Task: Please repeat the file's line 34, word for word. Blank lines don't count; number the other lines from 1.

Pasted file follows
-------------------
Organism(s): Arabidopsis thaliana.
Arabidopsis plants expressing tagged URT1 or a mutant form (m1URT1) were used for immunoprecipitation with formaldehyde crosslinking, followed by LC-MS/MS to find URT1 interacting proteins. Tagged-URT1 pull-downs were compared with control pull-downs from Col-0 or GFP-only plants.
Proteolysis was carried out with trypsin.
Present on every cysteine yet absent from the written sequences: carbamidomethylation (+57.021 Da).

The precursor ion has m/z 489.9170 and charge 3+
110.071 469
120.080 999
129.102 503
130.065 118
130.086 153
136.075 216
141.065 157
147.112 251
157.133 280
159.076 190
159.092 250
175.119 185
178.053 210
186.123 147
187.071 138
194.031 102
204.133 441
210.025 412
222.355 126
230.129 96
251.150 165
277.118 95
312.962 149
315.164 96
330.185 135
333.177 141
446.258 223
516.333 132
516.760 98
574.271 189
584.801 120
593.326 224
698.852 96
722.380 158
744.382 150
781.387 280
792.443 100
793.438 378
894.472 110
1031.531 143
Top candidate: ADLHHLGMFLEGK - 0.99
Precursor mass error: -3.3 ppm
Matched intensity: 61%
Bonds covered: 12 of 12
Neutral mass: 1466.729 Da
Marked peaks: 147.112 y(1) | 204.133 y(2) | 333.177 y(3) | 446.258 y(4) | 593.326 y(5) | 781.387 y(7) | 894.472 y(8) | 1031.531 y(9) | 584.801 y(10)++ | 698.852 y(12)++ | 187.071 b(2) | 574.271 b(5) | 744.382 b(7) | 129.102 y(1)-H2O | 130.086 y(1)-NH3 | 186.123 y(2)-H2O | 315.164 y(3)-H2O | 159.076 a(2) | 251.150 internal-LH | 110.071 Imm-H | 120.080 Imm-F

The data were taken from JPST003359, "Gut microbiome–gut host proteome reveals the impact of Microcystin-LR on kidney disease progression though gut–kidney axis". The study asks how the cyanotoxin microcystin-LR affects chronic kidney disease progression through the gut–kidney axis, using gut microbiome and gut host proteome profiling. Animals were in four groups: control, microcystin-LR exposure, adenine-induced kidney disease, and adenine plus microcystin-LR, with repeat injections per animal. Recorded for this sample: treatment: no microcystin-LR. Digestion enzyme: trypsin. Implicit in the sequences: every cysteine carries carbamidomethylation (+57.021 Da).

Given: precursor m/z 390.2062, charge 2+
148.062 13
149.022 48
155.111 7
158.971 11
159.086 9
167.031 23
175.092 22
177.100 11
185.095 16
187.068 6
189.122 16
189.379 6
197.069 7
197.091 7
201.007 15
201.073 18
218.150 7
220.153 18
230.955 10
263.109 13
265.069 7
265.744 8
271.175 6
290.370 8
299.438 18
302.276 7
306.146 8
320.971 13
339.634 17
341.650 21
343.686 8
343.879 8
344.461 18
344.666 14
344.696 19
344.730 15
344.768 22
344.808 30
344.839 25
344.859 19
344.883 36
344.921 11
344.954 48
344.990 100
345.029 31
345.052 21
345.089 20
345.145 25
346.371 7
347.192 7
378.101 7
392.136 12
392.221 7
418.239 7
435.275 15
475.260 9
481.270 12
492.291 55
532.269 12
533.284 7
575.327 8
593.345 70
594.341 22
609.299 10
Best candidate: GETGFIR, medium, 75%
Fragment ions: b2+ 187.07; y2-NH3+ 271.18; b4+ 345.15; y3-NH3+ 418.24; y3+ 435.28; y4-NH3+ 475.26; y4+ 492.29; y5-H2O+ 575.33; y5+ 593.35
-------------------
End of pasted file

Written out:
516.760 98